CINDY ELLEN RUSSELL / CRUSSELL@STARBULLETIN.COM
The state Department of Transportation's Airports Division honored airport employees yesterday for reviving a co-worker with a defibrillator and CPR on July 17. Pictured are Airports Division employees Curtis Lau, left, Clayton Takemoto, Mark Carvalho, Scott Dandurant, Haku Aki and Edwin Alejandro. CLICK FOR LARGE
Defibrillators save 2 lives
An Oregon man and a state worker are alive because of the devices
Portable defibrillators at Hawaii airports have saved two lives in the past 10 days.
On Tuesday, Portland, Ore., visitor Larry Ledwith was taking a morning walk with his wife near Maui's tiny Kapalua Airport when he collapsed and passed out.
"I just fell over," said Ledwith, 69.
An airport firefighter assisted by two Transportation Security Administration employees and a Wackenhut Security guard revived Ledwith with cardiopulmonary resuscitation and the airport's one automated external defibrillator.
Ledwith said he came to in the back of an ambulance and was told he had a heart attack.
"The state of Hawaii providing that defibrillator saved my life," he said from his hospital room at the Queen's Medical Center.
Ledwith said he has had an internal defibrillator and stent installed at Queen's and expects to be discharged tomorrow.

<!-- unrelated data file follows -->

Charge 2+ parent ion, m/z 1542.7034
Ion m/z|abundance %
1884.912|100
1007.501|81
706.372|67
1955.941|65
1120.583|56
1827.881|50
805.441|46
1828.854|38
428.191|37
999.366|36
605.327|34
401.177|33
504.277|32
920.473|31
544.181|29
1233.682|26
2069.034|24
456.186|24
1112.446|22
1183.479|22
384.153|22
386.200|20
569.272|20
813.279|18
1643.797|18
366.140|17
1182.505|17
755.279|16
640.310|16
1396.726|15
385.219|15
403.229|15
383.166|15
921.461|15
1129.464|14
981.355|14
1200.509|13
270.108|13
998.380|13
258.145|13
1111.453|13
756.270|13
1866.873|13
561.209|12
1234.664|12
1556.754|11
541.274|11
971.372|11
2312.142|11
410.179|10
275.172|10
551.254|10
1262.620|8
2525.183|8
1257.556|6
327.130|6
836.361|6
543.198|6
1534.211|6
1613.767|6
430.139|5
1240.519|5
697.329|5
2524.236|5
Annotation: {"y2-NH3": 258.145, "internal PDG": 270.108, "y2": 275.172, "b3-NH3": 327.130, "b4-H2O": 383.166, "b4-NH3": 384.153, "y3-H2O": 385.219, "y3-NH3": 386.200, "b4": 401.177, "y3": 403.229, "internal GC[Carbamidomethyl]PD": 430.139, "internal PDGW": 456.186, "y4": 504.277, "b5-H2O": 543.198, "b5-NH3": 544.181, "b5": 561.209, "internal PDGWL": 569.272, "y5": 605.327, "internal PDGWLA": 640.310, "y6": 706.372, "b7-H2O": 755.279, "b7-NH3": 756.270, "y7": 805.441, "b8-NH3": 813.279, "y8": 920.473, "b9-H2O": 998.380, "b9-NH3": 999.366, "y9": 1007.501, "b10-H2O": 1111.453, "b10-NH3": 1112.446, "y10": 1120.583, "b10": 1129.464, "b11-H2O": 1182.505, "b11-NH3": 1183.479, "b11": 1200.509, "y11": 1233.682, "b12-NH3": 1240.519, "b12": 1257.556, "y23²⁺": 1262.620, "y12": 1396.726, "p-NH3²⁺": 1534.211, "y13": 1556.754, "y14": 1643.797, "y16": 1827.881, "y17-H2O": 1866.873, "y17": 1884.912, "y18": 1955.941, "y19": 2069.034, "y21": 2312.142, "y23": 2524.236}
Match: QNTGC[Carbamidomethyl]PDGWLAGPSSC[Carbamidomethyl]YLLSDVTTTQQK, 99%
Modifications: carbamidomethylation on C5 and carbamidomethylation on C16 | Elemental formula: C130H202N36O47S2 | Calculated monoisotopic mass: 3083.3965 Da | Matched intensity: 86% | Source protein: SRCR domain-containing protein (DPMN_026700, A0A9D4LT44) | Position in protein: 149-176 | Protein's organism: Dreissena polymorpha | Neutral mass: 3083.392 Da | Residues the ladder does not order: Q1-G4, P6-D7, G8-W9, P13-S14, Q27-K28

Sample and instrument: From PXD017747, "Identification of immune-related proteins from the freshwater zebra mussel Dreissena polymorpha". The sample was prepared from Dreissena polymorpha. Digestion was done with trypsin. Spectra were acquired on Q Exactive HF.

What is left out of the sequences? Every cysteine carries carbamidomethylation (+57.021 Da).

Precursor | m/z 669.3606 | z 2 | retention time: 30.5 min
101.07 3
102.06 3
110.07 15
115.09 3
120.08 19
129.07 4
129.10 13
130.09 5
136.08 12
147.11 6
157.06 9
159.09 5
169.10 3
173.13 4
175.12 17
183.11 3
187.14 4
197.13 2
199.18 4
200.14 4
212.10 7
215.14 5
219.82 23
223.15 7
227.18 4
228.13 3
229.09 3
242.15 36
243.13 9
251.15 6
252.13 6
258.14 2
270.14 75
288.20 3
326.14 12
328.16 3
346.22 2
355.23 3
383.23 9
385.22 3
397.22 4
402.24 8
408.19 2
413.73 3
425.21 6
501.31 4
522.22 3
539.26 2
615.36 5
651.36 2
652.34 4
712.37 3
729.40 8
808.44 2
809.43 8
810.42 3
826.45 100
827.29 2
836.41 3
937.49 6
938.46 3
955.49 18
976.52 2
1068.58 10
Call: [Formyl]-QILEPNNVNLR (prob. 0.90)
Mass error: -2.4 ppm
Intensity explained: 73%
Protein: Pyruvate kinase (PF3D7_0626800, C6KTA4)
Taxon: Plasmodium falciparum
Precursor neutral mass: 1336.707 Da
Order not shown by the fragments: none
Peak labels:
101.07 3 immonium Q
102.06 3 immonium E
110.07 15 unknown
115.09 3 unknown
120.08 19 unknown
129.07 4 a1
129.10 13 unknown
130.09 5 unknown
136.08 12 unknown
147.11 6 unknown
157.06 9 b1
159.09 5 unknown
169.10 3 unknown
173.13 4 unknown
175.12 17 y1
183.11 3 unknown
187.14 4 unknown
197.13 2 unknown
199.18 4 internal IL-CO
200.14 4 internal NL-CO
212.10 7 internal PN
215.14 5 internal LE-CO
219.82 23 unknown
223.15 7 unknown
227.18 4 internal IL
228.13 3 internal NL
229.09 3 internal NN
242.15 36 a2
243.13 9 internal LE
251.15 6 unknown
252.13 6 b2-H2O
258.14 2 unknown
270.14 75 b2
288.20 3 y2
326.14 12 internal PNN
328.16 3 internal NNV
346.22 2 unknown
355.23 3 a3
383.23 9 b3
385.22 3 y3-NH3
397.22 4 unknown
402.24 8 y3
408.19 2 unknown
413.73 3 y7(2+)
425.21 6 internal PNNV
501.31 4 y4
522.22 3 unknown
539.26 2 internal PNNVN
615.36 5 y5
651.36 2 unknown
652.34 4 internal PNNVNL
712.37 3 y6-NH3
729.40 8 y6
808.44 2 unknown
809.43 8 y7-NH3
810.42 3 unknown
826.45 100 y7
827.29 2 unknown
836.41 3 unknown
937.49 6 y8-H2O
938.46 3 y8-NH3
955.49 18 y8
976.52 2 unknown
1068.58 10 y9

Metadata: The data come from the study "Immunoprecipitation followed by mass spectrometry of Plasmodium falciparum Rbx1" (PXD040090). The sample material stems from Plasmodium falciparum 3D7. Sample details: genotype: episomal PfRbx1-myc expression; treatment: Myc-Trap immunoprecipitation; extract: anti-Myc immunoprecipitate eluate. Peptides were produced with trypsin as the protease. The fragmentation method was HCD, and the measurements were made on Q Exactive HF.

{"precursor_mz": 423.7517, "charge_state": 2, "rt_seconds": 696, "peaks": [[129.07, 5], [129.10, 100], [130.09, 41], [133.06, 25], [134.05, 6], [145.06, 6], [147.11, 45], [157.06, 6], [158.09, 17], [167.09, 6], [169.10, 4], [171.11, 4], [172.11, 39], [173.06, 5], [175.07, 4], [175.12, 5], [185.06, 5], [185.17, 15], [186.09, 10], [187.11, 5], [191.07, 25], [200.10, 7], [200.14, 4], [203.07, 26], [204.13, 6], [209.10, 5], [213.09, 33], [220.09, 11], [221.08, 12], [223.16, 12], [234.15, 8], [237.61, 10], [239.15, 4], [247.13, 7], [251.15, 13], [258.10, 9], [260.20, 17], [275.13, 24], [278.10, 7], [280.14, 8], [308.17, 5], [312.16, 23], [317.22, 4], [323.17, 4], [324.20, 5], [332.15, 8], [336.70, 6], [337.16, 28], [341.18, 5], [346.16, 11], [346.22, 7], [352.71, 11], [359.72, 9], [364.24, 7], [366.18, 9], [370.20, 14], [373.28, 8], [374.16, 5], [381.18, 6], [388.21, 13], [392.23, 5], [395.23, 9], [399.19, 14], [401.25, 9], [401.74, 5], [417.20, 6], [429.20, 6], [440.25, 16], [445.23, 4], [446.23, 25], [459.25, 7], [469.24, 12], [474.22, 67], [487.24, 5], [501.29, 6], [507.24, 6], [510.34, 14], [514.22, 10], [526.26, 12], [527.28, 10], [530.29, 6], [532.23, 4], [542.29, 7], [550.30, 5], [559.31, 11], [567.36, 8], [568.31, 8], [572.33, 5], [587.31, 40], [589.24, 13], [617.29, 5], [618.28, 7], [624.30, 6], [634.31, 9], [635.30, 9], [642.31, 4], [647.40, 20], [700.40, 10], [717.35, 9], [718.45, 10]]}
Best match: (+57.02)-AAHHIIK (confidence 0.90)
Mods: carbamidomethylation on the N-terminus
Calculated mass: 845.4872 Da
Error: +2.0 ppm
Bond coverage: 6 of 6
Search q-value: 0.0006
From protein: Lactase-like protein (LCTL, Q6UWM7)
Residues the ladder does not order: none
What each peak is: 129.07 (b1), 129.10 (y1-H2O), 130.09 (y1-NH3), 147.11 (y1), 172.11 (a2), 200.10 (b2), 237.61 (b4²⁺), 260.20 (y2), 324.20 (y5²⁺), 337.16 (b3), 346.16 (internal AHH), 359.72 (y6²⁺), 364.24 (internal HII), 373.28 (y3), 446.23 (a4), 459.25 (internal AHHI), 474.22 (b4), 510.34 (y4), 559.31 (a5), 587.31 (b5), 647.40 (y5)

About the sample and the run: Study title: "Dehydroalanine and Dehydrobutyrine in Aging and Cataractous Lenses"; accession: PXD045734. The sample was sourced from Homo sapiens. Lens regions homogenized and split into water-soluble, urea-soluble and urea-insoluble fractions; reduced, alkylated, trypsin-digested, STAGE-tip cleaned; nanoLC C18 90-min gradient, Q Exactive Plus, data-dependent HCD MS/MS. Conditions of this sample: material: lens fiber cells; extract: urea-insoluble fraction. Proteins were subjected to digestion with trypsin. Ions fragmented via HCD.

A week earlier, on July 17, David Delaforce, 57, a Honolulu Airport worker with the state Department of Transportation, was having lunch at a parking lot across from Keehi Lagoon Beach Park when he collapsed.
"I asked him, 'Hey, you OK?'" said co-worker Edwin Alejandro. "He never respond so I felt for his pulse. There was a pulse and breathing, but I figured he needed breathing room."
Alejandro called for emergency assistance and got a swift response from his supervisor, Curtis Lau, and a co-worker, Charles McAllister III, who was having lunch at nearby Byron's Drive Inn.
They began chest compressions and mouth-to-mouth resuscitation.
At one point, McAllister realized his compressions had broken a bone in Delaforce's chest, but he continued in accordance with his CPR training.
"I thought, 'Sorry, brah, it's gonna hurt, but wake up and I going stop,'" McAllister said.
At another point, Delaforce coughed and appeared revived, but his breaths grew short again, so McAllister and Lau resumed their emergency efforts until firefighters from the airport arrived and applied a defibrillator.
McAllister said he later learned that Delaforce's heart stopped nine times in the ambulance and at Tripler Army Medical Center, and each time a defibrillator started his heart back up.
There are 100 defibrillators at state airports on all islands, nearly all installed six months ago. Before January there were two.